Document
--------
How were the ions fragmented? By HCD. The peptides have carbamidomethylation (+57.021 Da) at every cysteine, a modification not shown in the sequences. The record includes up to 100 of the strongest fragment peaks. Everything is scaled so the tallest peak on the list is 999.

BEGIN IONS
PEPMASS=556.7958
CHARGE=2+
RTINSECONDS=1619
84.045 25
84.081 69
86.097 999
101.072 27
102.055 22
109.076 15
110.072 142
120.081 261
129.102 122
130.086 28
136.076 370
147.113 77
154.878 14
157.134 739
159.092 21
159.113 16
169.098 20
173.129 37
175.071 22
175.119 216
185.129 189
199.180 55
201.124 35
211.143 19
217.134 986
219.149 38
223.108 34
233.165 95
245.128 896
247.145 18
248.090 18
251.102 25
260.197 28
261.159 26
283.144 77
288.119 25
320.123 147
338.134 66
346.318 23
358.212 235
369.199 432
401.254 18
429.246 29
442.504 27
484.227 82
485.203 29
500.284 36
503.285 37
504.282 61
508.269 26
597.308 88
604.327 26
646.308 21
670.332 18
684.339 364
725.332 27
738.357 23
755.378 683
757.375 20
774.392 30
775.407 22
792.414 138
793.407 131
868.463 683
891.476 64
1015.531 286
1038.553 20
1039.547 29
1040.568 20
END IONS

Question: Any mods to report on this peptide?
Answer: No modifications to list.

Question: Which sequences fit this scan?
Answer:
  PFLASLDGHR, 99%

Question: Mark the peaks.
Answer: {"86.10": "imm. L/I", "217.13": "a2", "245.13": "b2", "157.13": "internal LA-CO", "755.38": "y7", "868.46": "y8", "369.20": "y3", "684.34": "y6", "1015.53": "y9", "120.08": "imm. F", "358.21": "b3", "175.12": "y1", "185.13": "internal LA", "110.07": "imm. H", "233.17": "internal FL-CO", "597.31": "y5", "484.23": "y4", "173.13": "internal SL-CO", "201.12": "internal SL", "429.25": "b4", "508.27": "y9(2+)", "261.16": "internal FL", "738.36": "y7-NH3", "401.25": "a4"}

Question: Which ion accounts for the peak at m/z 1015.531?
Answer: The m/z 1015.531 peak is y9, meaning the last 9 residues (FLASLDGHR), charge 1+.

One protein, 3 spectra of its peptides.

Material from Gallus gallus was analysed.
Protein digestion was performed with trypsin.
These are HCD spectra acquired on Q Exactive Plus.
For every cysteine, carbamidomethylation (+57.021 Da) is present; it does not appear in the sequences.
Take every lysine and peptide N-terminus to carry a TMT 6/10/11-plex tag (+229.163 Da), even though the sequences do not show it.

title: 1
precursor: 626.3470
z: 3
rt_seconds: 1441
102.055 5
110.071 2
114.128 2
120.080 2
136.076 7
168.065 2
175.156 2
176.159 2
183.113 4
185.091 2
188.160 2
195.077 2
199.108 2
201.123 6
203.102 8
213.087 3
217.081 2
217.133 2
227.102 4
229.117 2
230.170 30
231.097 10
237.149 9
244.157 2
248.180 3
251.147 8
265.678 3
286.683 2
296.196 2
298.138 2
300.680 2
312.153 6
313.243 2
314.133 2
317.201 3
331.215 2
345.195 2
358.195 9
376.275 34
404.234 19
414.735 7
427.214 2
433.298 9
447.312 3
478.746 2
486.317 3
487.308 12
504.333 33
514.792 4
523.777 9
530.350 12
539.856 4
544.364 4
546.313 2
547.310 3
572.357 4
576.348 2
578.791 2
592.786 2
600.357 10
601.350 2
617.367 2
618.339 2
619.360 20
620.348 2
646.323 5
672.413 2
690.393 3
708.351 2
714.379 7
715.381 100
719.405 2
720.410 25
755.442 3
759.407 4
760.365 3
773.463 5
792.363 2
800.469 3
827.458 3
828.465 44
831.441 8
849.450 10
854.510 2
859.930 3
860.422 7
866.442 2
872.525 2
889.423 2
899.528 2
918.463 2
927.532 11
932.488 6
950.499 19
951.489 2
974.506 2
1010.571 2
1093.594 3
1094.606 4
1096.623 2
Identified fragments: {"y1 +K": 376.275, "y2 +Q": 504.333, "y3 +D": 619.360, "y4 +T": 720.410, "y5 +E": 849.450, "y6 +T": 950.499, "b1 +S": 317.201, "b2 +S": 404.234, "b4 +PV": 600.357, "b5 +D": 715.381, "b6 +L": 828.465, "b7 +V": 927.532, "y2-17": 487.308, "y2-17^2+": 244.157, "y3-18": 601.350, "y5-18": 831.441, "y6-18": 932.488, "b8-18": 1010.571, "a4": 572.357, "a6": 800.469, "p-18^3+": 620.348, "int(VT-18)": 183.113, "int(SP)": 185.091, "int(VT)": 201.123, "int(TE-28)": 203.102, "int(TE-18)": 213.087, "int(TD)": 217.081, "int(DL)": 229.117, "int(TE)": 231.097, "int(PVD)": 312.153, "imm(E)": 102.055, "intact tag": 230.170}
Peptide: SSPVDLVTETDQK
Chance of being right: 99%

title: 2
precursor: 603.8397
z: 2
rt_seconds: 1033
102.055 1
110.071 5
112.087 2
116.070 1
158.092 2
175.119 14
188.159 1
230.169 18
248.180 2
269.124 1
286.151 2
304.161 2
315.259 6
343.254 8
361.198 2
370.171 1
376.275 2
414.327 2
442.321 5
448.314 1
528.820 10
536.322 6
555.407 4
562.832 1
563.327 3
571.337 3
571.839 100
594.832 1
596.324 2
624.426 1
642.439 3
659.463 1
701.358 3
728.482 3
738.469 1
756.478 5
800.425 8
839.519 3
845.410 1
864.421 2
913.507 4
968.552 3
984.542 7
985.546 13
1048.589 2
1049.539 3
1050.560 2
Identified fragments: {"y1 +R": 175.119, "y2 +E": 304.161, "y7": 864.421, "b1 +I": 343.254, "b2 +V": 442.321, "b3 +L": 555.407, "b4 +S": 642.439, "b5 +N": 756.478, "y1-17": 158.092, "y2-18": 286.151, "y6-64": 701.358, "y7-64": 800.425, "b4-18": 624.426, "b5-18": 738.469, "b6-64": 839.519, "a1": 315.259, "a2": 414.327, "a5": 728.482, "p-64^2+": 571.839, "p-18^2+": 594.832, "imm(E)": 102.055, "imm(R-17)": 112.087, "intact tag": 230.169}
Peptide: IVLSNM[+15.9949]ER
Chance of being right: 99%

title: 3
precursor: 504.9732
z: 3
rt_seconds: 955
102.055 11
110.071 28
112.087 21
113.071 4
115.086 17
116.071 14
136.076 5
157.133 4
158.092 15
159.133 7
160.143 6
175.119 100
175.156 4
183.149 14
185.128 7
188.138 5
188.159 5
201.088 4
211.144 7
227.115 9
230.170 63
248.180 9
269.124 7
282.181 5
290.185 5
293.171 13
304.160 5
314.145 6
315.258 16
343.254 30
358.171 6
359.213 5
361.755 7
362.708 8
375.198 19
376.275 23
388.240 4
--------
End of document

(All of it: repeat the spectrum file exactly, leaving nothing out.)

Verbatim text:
How were the ions fragmented? By HCD. The peptides have carbamidomethylation (+57.021 Da) at every cysteine, a modification not shown in the sequences. The record includes up to 100 of the strongest fragment peaks. Everything is scaled so the tallest peak on the list is 999.

BEGIN IONS
PEPMASS=556.7958
CHARGE=2+
RTINSECONDS=1619
84.045 25
84.081 69
86.097 999
101.072 27
102.055 22
109.076 15
110.072 142
120.081 261
129.102 122
130.086 28
136.076 370
147.113 77
154.878 14
157.134 739
159.092 21
159.113 16
169.098 20
173.129 37
175.071 22
175.119 216
185.129 189
199.180 55
201.124 35
211.143 19
217.134 986
219.149 38
223.108 34
233.165 95
245.128 896
247.145 18
248.090 18
251.102 25
260.197 28
261.159 26
283.144 77
288.119 25
320.123 147
338.134 66
346.318 23
358.212 235
369.199 432
401.254 18
429.246 29
442.504 27
484.227 82
485.203 29
500.284 36
503.285 37
504.282 61
508.269 26
597.308 88
604.327 26
646.308 21
670.332 18
684.339 364
725.332 27
738.357 23
755.378 683
757.375 20
774.392 30
775.407 22
792.414 138
793.407 131
868.463 683
891.476 64
1015.531 286
1038.553 20
1039.547 29
1040.568 20
END IONS

Question: Any mods to report on this peptide?
Answer: No modifications to list.

Question: Which sequences fit this scan?
Answer:
  PFLASLDGHR, 99%

Question: Mark the peaks.
Answer: {"86.10": "imm. L/I", "217.13": "a2", "245.13": "b2", "157.13": "internal LA-CO", "755.38": "y7", "868.46": "y8", "369.20": "y3", "684.34": "y6", "1015.53": "y9", "120.08": "imm. F", "358.21": "b3", "175.12": "y1", "185.13": "internal LA", "110.07": "imm. H", "233.17": "internal FL-CO", "597.31": "y5", "484.23": "y4", "173.13": "internal SL-CO", "201.12": "internal SL", "429.25": "b4", "508.27": "y9(2+)", "261.16": "internal FL", "738.36": "y7-NH3", "401.25": "a4"}

Question: Which ion accounts for the peak at m/z 1015.531?
Answer: The m/z 1015.531 peak is y9, meaning the last 9 residues (FLASLDGHR), charge 1+.

One protein, 3 spectra of its peptides.

Material from Gallus gallus was analysed.
Protein digestion was performed with trypsin.
These are HCD spectra acquired on Q Exactive Plus.
For every cysteine, carbamidomethylation (+57.021 Da) is present; it does not appear in the sequences.
Take every lysine and peptide N-terminus to carry a TMT 6/10/11-plex tag (+229.163 Da), even though the sequences do not show it.

title: 1
precursor: 626.3470
z: 3
rt_seconds: 1441
102.055 5
110.071 2
114.128 2
120.080 2
136.076 7
168.065 2
175.156 2
176.159 2
183.113 4
185.091 2
188.160 2
195.077 2
199.108 2
201.123 6
203.102 8
213.087 3
217.081 2
217.133 2
227.102 4
229.117 2
230.170 30
231.097 10
237.149 9
244.157 2
248.180 3
251.147 8
265.678 3
286.683 2
296.196 2
298.138 2
300.680 2
312.153 6
313.243 2
314.133 2
317.201 3
331.215 2
345.195 2
358.195 9
376.275 34
404.234 19
414.735 7
427.214 2
433.298 9
447.312 3
478.746 2
486.317 3
487.308 12
504.333 33
514.792 4
523.777 9
530.350 12
539.856 4
544.364 4
546.313 2
547.310 3
572.357 4
576.348 2
578.791 2
592.786 2
600.357 10
601.350 2
617.367 2
618.339 2
619.360 20
620.348 2
646.323 5
672.413 2
690.393 3
708.351 2
714.379 7
715.381 100
719.405 2
720.410 25
755.442 3
759.407 4
760.365 3
773.463 5
792.363 2
800.469 3
827.458 3
828.465 44
831.441 8
849.450 10
854.510 2
859.930 3
860.422 7
866.442 2
872.525 2
889.423 2
899.528 2
918.463 2
927.532 11
932.488 6
950.499 19
951.489 2
974.506 2
1010.571 2
1093.594 3
1094.606 4
1096.623 2
Identified fragments: {"y1 +K": 376.275, "y2 +Q": 504.333, "y3 +D": 619.360, "y4 +T": 720.410, "y5 +E": 849.450, "y6 +T": 950.499, "b1 +S": 317.201, "b2 +S": 404.234, "b4 +PV": 600.357, "b5 +D": 715.381, "b6 +L": 828.465, "b7 +V": 927.532, "y2-17": 487.308, "y2-17^2+": 244.157, "y3-18": 601.350, "y5-18": 831.441, "y6-18": 932.488, "b8-18": 1010.571, "a4": 572.357, "a6": 800.469, "p-18^3+": 620.348, "int(VT-18)": 183.113, "int(SP)": 185.091, "int(VT)": 201.123, "int(TE-28)": 203.102, "int(TE-18)": 213.087, "int(TD)": 217.081, "int(DL)": 229.117, "int(TE)": 231.097, "int(PVD)": 312.153, "imm(E)": 102.055, "intact tag": 230.170}
Peptide: SSPVDLVTETDQK
Chance of being right: 99%

title: 2
precursor: 603.8397
z: 2
rt_seconds: 1033
102.055 1
110.071 5
112.087 2
116.070 1
158.092 2
175.119 14
188.159 1
230.169 18
248.180 2
269.124 1
286.151 2
304.161 2
315.259 6
343.254 8
361.198 2
370.171 1
376.275 2
414.327 2
442.321 5
448.314 1
528.820 10
536.322 6
555.407 4
562.832 1
563.327 3
571.337 3
571.839 100
594.832 1
596.324 2
624.426 1
642.439 3
659.463 1
701.358 3
728.482 3
738.469 1
756.478 5
800.425 8
839.519 3
845.410 1
864.421 2
913.507 4
968.552 3
984.542 7
985.546 13
1048.589 2
1049.539 3
1050.560 2
Identified fragments: {"y1 +R": 175.119, "y2 +E": 304.161, "y7": 864.421, "b1 +I": 343.254, "b2 +V": 442.321, "b3 +L": 555.407, "b4 +S": 642.439, "b5 +N": 756.478, "y1-17": 158.092, "y2-18": 286.151, "y6-64": 701.358, "y7-64": 800.425, "b4-18": 624.426, "b5-18": 738.469, "b6-64": 839.519, "a1": 315.259, "a2": 414.327, "a5": 728.482, "p-64^2+": 571.839, "p-18^2+": 594.832, "imm(E)": 102.055, "imm(R-17)": 112.087, "intact tag": 230.169}
Peptide: IVLSNM[+15.9949]ER
Chance of being right: 99%

title: 3
precursor: 504.9732
z: 3
rt_seconds: 955
102.055 11
110.071 28
112.087 21
113.071 4
115.086 17
116.071 14
136.076 5
157.133 4
158.092 15
159.133 7
160.143 6
175.119 100
175.156 4
183.149 14
185.128 7
188.138 5
188.159 5
201.088 4
211.144 7
227.115 9
230.170 63
248.180 9
269.124 7
282.181 5
290.185 5
293.171 13
304.160 5
314.145 6
315.258 16
343.254 30
358.171 6
359.213 5
361.755 7
362.708 8
375.198 19
376.275 23
388.240 4